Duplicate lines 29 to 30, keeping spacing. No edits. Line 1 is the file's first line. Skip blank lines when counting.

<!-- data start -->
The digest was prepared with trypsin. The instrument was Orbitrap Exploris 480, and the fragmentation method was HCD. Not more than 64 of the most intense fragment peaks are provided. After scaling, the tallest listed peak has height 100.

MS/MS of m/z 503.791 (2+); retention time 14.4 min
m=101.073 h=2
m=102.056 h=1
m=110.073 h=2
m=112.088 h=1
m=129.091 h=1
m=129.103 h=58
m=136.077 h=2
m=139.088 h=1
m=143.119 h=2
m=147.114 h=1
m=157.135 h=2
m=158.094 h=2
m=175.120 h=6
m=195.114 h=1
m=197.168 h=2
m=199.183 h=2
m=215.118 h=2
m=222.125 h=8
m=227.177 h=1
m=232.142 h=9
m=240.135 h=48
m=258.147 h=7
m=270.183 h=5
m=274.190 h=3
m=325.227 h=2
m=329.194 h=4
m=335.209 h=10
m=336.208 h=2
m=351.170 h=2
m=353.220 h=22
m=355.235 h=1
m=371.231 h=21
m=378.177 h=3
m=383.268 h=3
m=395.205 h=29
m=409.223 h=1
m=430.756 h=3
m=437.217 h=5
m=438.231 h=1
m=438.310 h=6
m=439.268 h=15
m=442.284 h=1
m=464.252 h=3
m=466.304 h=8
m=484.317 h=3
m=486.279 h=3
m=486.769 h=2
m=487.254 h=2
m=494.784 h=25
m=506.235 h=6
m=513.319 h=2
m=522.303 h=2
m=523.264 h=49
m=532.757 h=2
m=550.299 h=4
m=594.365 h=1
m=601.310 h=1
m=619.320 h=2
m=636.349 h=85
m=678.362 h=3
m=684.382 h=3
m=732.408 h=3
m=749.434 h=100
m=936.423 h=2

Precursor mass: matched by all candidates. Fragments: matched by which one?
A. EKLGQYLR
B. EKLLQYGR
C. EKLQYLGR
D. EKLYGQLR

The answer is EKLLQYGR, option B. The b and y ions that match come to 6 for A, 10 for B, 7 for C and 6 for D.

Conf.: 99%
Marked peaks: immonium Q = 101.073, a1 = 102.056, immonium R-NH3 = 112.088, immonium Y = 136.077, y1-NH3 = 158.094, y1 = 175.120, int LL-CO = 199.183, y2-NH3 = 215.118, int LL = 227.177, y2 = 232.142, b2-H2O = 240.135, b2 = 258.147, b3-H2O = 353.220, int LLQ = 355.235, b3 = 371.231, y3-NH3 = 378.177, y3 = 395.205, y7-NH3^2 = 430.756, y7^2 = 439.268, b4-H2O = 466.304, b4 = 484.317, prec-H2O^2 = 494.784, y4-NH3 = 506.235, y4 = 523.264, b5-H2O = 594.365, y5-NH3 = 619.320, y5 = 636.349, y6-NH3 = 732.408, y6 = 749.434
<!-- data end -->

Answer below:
m=335.209 h=10
m=336.208 h=2